The event is not without precedent. Between Nov. 12 and 21, 2016, Carlton had also traveled with the same organization, and reported receiving $8,500 in contributions from US Asia Innovation Gateway on a mandatory "statement of economic interests" form.
Generally, according to the state's Fair Political Practices Act, elected officials are not permitted to accept gifts larger than $470. Some exceptions exist if the travel is funded by a 501(c)(3) nonprofit organization, or a foreign government, for specific travel purposes, such as public speaking or public business.
However, US Asia Innovation Gateway is not a 501(c)(3), according to federal records — it is a 501 (c)(6), a different legal classification designated for trade organizations.
Whether accepting these trips constitutes a violation of the state's political ethics law for these council members is a complicated question.
Typically, it comes down to the purpose of the trip and the relationship between the official and the entity paying for the travel, said Jay Wierenga, communications director of the Fair Political Practices Commission (FPPC).
"Public officials do often travel, to give speeches, to attend conferences, things that generally fall under the Political, Legislative or Governmental purposes. Sometimes that travel does not have to be reported, other times it does but is not subject to the gift limits," he explained in an email to The Almanac.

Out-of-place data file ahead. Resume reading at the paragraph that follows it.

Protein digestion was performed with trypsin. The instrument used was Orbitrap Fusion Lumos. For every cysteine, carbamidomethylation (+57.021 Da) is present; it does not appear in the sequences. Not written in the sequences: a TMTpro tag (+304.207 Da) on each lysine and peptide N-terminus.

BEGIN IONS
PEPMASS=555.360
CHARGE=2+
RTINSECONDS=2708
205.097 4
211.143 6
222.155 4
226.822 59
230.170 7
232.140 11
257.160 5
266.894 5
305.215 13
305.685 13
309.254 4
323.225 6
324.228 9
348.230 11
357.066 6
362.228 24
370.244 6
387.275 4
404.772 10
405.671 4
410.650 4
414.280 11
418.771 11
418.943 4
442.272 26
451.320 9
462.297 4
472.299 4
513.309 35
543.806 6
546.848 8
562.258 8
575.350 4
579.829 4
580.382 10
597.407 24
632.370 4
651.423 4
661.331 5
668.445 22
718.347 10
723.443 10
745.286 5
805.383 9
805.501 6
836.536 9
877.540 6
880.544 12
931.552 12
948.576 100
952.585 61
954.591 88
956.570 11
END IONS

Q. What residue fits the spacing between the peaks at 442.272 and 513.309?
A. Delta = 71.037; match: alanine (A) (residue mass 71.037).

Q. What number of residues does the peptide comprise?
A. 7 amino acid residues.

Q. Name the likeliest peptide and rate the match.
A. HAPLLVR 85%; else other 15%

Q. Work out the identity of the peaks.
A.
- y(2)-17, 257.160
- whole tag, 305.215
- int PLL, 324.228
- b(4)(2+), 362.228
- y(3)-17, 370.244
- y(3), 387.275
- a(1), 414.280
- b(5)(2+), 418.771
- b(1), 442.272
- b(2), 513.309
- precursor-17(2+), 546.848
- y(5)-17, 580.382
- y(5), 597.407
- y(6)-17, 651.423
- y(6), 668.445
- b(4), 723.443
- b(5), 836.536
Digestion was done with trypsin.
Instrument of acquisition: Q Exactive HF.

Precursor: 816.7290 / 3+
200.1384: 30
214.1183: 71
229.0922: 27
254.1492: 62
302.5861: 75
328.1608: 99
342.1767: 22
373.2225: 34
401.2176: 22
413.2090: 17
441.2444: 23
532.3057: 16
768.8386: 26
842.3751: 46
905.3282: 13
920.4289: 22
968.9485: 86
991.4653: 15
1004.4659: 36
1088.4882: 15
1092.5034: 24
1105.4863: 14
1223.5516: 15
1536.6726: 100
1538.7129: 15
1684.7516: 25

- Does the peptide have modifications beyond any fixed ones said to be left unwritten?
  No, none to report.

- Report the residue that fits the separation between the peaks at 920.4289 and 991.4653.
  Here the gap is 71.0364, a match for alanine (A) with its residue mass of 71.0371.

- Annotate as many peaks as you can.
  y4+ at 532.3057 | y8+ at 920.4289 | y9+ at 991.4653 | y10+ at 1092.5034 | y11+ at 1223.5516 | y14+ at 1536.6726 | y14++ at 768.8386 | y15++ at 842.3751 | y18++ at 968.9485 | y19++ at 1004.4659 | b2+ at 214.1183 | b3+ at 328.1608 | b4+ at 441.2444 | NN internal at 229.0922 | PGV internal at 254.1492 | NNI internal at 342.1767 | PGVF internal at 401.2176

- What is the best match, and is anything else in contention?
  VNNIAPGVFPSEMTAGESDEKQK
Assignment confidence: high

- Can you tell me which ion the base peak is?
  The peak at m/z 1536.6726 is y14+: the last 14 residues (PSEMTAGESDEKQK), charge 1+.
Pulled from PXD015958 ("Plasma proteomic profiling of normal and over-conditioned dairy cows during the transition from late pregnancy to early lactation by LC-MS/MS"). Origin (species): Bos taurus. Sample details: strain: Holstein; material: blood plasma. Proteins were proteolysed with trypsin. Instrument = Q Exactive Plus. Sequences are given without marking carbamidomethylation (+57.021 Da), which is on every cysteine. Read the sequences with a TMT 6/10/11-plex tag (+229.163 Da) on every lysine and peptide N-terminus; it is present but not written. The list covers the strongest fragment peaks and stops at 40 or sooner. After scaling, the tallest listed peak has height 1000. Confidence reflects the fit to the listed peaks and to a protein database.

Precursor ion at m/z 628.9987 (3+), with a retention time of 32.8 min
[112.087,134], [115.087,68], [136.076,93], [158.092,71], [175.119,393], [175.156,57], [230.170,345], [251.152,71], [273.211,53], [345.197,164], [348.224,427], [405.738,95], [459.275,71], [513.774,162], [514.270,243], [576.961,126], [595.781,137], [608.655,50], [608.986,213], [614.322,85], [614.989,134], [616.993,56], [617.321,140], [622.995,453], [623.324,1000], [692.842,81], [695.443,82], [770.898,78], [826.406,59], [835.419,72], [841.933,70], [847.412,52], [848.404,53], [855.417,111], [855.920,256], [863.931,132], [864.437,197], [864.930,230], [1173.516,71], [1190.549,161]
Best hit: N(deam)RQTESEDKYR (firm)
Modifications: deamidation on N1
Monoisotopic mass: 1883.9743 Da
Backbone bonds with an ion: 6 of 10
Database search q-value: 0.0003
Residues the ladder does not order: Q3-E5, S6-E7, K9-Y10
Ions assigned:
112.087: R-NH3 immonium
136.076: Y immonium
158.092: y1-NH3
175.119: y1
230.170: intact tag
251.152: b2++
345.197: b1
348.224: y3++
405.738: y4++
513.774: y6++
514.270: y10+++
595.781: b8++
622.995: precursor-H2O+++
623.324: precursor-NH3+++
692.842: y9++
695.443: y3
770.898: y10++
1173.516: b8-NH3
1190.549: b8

"We aren't going to say something is or isn't a violation, or is permissible or isn't, as that would obviously be making an accusation or pre-judging something that may in fact not be the case when the specifics are known," he wrote.
Wierenga pointed to a July 2015 opinion letter by the FPPC, in which Emeryville Mayor Ruth Atkin asked for advice about whether it was permissible to accept an all-expense-paid economic development trip to China. At the time, the trip was coordinated by US Asia Innovation Gateway, but the organization provided no funding for the trip. Instead, it was funded by a 501(c)(3) organization called US-China Innovation.
FPPC legal counsel said in a letter that it was permissible for Atkin to go, but the payments would still be reportable and could form the basis of a conflict of interest. Any expenses other than travel, lodging and subsistence were subject to the maximum gift limit, the letter noted.
Ann Ravel, former FPPC chair, wrote in an email to The Almanac, that "council members may accept a gift of travel from a 501(c)(4) — a category of organization that is permitted to lobby — or any other entity, but it would be subject to the $470 limit.
But, if they are giving a speech, they can accept travel and lodging for the day before, the day of and the day after the speech is given. This is not a gift and so is not reportable.
"There may be legislative and governmental purposes in the travel. So if the trade organization is affiliated with the foreign government, it is reportable but not subject to the limits," she wrote in an email to The Almanac.
"If there is no government connection and no money coming from a government entity or a domestic governmental agency, the receipt of the travel would be considered in the law to be inappropriate," she wrote.